What Is a Gap?
A gap is an area discontinuity in a security's chart where its price either rises or falls from the previous day’s close with no trading occurring in between. Gaps are common when news causes market fundamentals to change during hours when markets are typically closed, for instance an earnings call after-hours.
- A gap is a discontinuous space in the price chart of an asset or security, often occurring between trading hours.
- There four different types of gaps – Common Gaps, Breakaway Gaps, Runaway Gaps, and Exhaustion Gaps - each with its own signal to traders.
- Gaps are easy to spot, but determining the type of gap is much harder to figure out.
What Does A Gap Tell You?
Gaps typically occur when a piece of news or an event causes a flood of buyers or sellers into the security. It results in the price opening significantly higher or lower than the previous day’s closing price. Depending on the kind of gap, it could indicate either the start of a new trend or a reversal of a previous trend.
Gapping occurs when the price of a security or asset opens well above or below the previous day’s close with no trading activity in between. Partial gapping occurs when the opening price is higher or lower than the previous day’s close but within the previous day’s price range. Full gapping occurs when the open is outside of the previous day’s range. Gapping, especially a full gap, shows a strong shift in sentiment occurred overnight.
Some traders make it a strategy to profit from playing the gap when such a situation occurs.
The Difference Between Different Types of Gaps
- In general, there is no major event that precedes this type of gap. Common gaps generally get filled relatively quickly (usually within a couple of days) when compared to other types of gaps. Common gaps are also known as "area gaps" or "trading gaps" and tend to be accompanied by normal average trading volume.
- A breakaway gap occurs when the price gaps above a support or resistance area, like those established during a trading range. When the price breaks out of a well-established trading range via a gap, that is a breakaway gap. A breakaway gap could also occur out of another type of chart pattern, such as a triangle, wedge, cup and handle, rounded bottom or top, or head and shoulders pattern.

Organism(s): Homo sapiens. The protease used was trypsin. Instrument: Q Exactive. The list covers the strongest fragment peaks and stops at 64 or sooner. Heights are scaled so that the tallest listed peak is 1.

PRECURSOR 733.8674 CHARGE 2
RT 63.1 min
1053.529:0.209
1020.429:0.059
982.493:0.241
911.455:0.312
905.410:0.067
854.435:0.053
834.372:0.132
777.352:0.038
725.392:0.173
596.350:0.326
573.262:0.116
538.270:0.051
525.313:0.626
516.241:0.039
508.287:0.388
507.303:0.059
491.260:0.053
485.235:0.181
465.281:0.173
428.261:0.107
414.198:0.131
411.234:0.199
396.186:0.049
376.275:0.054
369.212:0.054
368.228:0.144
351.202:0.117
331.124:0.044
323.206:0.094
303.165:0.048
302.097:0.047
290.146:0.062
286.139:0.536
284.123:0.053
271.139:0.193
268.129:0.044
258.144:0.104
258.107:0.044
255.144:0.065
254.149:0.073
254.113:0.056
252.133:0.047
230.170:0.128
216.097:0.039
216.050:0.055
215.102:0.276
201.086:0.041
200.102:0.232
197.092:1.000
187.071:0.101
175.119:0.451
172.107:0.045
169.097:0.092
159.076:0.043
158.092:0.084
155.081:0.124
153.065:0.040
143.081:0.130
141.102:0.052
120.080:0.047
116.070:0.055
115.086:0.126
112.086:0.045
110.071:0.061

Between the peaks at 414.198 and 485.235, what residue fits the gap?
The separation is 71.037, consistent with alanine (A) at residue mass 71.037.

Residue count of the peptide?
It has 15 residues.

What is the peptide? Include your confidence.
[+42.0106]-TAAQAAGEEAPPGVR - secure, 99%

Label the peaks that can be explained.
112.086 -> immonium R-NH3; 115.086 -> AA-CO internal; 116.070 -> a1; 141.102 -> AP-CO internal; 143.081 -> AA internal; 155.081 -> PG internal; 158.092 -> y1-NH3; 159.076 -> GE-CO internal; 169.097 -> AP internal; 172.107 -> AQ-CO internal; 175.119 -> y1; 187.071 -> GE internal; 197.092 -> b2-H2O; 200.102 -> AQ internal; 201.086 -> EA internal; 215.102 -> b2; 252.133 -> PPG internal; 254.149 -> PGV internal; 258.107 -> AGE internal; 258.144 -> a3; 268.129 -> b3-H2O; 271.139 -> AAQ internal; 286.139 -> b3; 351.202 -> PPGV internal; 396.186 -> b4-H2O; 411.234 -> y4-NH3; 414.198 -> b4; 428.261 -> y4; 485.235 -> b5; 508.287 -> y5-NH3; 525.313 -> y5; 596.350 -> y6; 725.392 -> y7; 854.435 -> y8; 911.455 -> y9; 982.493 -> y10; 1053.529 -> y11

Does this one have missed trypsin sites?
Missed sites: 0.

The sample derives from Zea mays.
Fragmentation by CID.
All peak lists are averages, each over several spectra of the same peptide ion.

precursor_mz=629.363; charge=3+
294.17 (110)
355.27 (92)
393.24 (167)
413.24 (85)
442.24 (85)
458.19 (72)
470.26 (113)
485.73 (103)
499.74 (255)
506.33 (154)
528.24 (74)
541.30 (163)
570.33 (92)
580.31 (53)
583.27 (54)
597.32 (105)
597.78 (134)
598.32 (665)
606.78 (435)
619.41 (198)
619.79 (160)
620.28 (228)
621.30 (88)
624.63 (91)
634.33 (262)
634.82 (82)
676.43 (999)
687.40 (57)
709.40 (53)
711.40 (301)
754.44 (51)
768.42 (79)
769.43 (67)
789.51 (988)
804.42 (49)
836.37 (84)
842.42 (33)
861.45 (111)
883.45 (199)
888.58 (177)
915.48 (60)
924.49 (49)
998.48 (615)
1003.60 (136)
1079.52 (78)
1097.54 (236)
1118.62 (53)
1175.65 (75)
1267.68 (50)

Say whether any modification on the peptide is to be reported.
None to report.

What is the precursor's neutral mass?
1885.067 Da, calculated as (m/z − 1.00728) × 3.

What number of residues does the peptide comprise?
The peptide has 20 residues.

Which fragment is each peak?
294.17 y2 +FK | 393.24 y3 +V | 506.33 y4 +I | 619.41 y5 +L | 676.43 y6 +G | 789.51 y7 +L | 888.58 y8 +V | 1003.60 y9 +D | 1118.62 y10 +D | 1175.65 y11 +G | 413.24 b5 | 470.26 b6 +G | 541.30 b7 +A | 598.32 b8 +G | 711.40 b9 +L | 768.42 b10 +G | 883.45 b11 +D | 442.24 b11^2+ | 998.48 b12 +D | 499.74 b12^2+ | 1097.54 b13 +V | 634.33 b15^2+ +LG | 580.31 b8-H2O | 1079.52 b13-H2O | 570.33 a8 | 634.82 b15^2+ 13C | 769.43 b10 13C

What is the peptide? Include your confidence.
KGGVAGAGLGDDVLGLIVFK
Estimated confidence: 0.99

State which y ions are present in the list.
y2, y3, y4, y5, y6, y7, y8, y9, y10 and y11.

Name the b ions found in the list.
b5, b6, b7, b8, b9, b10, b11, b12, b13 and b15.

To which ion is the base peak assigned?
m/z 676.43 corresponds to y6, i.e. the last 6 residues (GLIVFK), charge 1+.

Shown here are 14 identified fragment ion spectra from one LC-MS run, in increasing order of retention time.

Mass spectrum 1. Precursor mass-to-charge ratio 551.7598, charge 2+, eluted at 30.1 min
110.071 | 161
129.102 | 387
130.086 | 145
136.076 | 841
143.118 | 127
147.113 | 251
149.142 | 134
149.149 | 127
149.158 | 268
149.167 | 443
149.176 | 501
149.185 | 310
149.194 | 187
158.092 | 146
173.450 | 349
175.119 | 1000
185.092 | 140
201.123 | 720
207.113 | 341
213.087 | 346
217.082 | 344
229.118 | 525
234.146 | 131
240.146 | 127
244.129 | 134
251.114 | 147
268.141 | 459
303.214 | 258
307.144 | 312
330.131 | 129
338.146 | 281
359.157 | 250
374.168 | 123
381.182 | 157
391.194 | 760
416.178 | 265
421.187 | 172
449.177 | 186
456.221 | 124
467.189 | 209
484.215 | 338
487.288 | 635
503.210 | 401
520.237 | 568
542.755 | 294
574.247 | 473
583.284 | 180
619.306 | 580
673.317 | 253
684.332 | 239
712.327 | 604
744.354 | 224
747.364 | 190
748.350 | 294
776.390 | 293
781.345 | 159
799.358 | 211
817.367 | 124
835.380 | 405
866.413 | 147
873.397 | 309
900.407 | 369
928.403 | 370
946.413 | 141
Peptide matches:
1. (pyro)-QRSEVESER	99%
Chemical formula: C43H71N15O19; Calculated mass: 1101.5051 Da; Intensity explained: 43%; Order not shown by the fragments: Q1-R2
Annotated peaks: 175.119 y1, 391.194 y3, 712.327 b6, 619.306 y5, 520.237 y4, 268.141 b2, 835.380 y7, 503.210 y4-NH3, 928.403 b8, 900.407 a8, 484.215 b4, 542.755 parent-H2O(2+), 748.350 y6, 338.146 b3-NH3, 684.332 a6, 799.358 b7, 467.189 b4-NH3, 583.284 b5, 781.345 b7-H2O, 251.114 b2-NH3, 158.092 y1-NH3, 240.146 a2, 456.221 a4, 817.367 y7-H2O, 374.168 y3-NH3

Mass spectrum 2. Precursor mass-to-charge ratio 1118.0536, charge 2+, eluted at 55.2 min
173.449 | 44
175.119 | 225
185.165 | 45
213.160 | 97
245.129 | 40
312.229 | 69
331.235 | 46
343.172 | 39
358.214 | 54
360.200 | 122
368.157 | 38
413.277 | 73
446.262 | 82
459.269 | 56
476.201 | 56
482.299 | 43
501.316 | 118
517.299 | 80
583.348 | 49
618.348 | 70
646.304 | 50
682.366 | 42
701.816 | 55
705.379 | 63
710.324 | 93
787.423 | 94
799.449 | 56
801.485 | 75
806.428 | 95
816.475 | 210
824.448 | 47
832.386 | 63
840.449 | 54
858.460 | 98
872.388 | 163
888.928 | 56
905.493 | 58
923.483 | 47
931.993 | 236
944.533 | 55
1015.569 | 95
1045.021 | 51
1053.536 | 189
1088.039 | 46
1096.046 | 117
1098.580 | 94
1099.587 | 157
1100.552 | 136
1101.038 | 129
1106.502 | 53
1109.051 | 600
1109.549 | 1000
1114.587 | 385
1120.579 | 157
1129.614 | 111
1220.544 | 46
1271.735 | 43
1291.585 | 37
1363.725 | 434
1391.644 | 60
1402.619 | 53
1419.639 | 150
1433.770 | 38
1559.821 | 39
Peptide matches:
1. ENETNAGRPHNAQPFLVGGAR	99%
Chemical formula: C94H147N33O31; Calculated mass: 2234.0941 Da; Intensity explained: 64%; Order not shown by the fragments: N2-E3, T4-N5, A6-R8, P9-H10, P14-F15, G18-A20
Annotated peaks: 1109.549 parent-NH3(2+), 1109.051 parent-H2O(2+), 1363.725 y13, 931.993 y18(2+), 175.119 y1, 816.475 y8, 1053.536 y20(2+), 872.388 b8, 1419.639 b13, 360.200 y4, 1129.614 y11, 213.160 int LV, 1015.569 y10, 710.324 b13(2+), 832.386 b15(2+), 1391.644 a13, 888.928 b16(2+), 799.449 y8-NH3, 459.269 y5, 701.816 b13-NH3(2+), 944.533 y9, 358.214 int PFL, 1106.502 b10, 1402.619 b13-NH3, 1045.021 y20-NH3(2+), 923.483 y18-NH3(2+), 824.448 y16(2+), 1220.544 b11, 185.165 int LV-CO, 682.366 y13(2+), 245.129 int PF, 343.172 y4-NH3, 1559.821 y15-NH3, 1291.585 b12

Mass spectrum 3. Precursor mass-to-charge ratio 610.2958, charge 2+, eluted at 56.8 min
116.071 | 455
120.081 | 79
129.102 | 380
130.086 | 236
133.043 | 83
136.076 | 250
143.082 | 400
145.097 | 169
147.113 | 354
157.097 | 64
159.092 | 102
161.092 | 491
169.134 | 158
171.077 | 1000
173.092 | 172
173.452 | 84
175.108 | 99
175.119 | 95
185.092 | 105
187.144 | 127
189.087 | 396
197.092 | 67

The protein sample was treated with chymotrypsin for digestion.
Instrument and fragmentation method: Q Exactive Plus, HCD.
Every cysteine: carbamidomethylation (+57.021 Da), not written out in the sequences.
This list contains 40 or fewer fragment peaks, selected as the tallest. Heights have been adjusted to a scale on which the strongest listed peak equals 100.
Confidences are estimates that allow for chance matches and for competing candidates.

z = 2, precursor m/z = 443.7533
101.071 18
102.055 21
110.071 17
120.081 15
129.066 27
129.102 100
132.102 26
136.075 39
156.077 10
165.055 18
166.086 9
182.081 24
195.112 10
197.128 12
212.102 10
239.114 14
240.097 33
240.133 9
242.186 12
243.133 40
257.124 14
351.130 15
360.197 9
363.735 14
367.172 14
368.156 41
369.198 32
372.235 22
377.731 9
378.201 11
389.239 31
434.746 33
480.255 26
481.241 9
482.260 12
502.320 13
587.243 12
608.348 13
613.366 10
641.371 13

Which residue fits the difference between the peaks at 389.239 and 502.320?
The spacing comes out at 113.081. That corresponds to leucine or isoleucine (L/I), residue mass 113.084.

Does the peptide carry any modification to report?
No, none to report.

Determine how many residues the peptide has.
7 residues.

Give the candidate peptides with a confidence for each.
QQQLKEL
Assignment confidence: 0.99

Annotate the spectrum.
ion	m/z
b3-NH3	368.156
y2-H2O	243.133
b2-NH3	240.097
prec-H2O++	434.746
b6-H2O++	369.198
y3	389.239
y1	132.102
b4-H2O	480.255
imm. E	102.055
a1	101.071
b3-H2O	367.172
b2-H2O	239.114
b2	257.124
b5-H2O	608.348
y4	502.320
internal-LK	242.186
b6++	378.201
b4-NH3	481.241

- A runaway gap, typically seen on charts, occurs when trading activity skips sequential price points, usually driven by intense investor interest. In other words, there was no trading, defined as an exchange of ownership in a security, between the price point where the runaway gap began and where it ended.
- An exhaustion gap is a technical signal marked by a break lower in prices (usually on a daily chart) that occurs after a rapid rise in a stock's price over several weeks prior. This signal reflects a significant shift from buying to selling activity that usually coincides with falling demand for a stock. The implication of the signal is that an upward trend may be about to end soon.
Each type of gap has certain consequences for traders. For example, reversal or breakaway gaps are typically accompanied by a sharp rise in trading volume, while common and runaway gaps are not. Additionally, most gaps occur due to news, or an event such as earnings or an analyst's upgrade/downgrade.
Common gaps happen more regularly and do not always need a reason to occur. Also, common gaps tend to get filled, whereas the other two gaps may signal a reversal or continuation of a trend.
Example of a Gap
In the historical example below, Amazon.com Inc. (AMZN) stock gaps higher on October 27, 2017, rising sharply from the previous days close after months of sideways consolidation. The stock's gain is accompanied by a massive increase in volume, confirming a breakaway gap. It is the start of a new trend higher in Amazon’s stock, which goes on to rally from $985 to $2,050 by September 2018.
In the next example, Alphabet Inc.’s (GOOGL) chart shows a runaway gap. Alphabet’s stock was already increasing in April 2017 when it gapped sharply higher, continuing its previous uptrend.
Limitations of Gaps
There are limitations despite gaps being easy to spot. The glaring flaw is one's own ability to identify the different types of gap that occur. If a gap is misinterpreted, it could be a disastrous mistake causing one to miss an opportunity to either buy or sell a security, which could weigh heavily on one's profits and losses.